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The Beer Circle » Allagash Brewing Co., Breweries » Allagash Brewing – Portland, Maine

Allagash Brewing – Portland, Maine

Tom and I had a wedding in New York State a few weeks ago, and we decided to turn it into a longer vacation by visiting his college roommate (and his wife, dog and cat) in Durham, NH.  Durham is the home of the University of New Hampshire, and about 20 minutes from Portsmouth. I’ll talk about Portsmouth Brewing in another post, but one day when Erick and Dana both had to work, we decided to go to Maine for the day.  We weren’t planning on going all the way up to Portland, but after having a somewhat disappointing lunch at a brewpub that will remain nameless, Tom could tell I was kind of bummed out and suggested we drive up there.  I called Allagash and reserved spots for the tour that started in 45 minutes.

First, we stopped at Maine Beer Company.  I had gotten almost all of their brews when we were down in New York, but was missing Lunch. Since it’s about a quarter of a mile, he suggested stopping there on the way, as it would be closed afterwards. I can safely say that Maine Beer is one of the smallest breweries I have ever been in – In fact, I’m pretty sure it’s smaller than the conference room I’m sitting in right now.  They had a little store front though, and the refrigerator in it was well stocked and had Lunch.  Success.

After paying, we hopped back into the car and drove down to Allagash.  It’s a fairly big sized brewery, but seemed particularly so in stark contrast to Maine Beer Company’s facilities.

Allagash Brewing: 50 Industrial Way, Portland, Maine 04103


Once we checked in, we perused the gift shop for a bit before settling in for the pre-tour tasting. Allagash only does tastings as a part of the tour, but the tours are free.  We sampled the White, Confluence, Curieux, and Black. I was particularly excited for the Confluence and Black, as I’d never had them before; Tom had never had a beer from Allagash, so was pretty psyched about the whole thing.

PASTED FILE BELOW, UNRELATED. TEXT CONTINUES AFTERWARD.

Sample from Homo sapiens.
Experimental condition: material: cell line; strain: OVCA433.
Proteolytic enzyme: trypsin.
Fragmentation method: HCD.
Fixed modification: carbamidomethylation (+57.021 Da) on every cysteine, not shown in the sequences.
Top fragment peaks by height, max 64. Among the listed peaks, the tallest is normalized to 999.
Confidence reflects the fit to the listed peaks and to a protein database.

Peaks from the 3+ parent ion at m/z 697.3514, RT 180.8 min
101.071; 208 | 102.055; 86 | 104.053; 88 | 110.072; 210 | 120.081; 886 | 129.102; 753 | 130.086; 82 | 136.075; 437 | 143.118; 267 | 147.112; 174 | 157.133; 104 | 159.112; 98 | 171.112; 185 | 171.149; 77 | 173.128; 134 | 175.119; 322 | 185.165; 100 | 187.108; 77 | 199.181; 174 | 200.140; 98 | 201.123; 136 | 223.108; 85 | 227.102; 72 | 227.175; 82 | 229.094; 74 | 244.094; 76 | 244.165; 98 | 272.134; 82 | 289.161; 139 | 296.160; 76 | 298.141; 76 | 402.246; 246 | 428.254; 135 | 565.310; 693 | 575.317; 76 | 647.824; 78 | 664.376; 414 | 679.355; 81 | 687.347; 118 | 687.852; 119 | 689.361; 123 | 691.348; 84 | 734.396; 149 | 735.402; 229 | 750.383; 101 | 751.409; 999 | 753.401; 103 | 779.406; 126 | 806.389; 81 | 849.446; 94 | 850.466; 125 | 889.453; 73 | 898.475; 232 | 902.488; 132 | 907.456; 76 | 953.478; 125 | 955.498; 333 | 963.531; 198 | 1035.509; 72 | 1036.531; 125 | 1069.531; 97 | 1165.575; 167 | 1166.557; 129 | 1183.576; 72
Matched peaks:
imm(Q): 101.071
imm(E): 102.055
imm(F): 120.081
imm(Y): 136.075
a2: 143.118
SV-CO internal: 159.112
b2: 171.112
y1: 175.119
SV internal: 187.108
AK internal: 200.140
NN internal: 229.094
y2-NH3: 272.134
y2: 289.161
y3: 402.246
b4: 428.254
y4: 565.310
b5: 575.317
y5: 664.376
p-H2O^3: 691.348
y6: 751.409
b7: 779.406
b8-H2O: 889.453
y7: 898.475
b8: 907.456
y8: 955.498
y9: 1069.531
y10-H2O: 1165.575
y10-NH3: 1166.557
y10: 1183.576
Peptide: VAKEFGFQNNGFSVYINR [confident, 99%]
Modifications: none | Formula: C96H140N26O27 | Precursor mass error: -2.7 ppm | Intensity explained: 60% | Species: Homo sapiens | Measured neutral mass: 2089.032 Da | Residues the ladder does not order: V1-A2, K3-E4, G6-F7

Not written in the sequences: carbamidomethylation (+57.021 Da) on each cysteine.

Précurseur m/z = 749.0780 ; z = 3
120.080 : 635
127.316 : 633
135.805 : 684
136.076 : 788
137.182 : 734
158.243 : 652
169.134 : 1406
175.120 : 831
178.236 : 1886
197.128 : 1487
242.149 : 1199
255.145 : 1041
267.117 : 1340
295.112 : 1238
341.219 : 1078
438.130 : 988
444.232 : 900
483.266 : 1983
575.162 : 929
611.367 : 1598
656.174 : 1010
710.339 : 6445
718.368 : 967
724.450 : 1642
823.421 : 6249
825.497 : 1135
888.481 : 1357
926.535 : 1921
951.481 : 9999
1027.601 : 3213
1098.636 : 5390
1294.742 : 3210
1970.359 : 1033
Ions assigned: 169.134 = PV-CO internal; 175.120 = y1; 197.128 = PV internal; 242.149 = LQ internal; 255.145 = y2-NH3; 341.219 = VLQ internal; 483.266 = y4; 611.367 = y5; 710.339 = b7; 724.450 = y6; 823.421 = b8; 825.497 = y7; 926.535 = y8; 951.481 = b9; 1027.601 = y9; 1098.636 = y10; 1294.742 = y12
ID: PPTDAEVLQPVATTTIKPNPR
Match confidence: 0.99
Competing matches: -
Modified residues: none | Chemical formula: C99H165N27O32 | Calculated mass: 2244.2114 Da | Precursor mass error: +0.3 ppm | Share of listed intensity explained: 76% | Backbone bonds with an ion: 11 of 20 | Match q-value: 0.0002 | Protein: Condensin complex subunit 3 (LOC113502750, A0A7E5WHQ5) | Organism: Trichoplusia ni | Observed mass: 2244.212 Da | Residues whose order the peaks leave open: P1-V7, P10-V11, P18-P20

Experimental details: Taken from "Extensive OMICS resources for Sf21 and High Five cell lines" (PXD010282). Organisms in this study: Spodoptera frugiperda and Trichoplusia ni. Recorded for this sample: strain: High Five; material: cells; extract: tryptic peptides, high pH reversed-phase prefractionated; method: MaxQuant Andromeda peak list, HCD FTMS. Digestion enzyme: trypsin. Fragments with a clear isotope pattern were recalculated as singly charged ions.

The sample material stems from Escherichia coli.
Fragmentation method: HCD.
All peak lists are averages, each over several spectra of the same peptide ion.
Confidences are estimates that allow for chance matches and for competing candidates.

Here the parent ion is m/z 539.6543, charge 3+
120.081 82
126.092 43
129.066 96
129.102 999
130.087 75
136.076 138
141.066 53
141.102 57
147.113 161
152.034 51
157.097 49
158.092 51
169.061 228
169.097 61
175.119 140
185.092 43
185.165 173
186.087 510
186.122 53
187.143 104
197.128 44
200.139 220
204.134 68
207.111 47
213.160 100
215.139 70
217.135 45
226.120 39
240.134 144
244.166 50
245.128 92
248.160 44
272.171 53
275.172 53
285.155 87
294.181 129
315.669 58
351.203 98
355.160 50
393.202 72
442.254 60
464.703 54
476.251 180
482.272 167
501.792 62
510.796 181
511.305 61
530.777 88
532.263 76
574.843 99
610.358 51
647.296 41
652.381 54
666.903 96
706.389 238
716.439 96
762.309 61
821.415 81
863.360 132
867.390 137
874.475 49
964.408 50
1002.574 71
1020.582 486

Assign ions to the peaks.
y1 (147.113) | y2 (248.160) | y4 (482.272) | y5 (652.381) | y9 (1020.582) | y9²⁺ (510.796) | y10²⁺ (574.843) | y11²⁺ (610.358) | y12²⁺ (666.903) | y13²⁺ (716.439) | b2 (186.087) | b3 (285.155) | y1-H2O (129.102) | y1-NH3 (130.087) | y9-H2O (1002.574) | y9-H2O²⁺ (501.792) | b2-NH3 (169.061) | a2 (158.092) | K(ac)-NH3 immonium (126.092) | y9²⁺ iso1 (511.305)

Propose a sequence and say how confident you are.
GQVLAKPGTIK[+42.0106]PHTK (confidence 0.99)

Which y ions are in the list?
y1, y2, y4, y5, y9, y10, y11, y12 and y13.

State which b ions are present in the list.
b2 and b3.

The woman leading our tour was great; for the tasting, she gave us a lot of information not only on the background of the beers we were drinking, but also a lot of the other beers Allagash makes, its history, and business model.  It was neat hearing that LA has actually taken over as their biggest market (from Boston), and while White is 75% of their overall marketshare, it’s Curieux that is leading the LA takeover. I did find it peculiar that she kept saying that brewery tours made the brewers nervous, as they give so many and they didn’t appear to be phased at all by them.

One unique thing about Allagash’s brewery tour is that the tour guides use a portable PA system — you can always hear them, no matter how loud it is.  They also made us all wear safety goggles; that is only the second time I’ve encountered that, the first being at Odell Brewing in Fort Collins, CO.

Myself and Barrel Aged Black

At this point to me, most brewery tours are pretty similar – they explain to you the brewing process while showing you the equipment used, the canning or bottling line, and the barrel room if they have one.  While one of my favorite barrel rooms is at Port/Lost Abbey in San Diego, they showed us something else: the Coolship room.

This is where the magic happens.

Unfortunately, we didn’t get to see the actual coolship, but this was still pretty neat.  It’s not attached to the main brewery, so we had to walk a little bit; Allagash actually owns quite a bit more space in the industrial park than they use right now in order to help with expansion.  It was pretty neat to hear about the different coolship beers and how they’re made.  Sadly, we didn’t get to try any of them.

This is what we call “temptation”

We had a really nice time at Allagash.  On the way out, we picked up a bottle of Fluxus, a Coolship series glass, and a tin tacker for Tibor’s. They released something called “House Beer” that day, but unfortunately it was only available at $60 a case (though $40 case refill), so that didn’t make the cut.  If you’re in Maine, I highly recommend checking out Allagash.  Tours are offered 6 days a week and 3 times a day, so there’s really no excuse for missing out!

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Written by Paige Deckert

Paige is a fifth year graduate student at Penn State; she received her craft beer education while bartending during undergrad at the University of Illinois. Over several months, Rogue’s Dead Guy served as her gateway beer, because it was $2/pint on Thursdays, and thus offered the highest ABV/$. This eventually turned into enjoyment, and everything is history from there. Her first legal beer was Robert the Bruce on cask at the Blind Pig in Champaign, followed by the Duchess de Bourgogne. Paige has visited over 15 breweries, including Great Divide, Bells, Jolly Pumpkin, Three Floyds and Dogfish Head, with plans to add more in 2012 via trips to San Diego, Phoenix, and Austin. Paige became friends with Russ (and subsequently Garrett) when they became friends on untappd. She clearly remembers seeing a check-in of his and thinking, “Who is this clown checking into Miller Light at the Shandygaff?” Soon thereafter he introduced himself at a Zeno’s beerfest, and they bonded over their beer geekery (sans adjuct lagers). Find Paige Deckert on Google Plus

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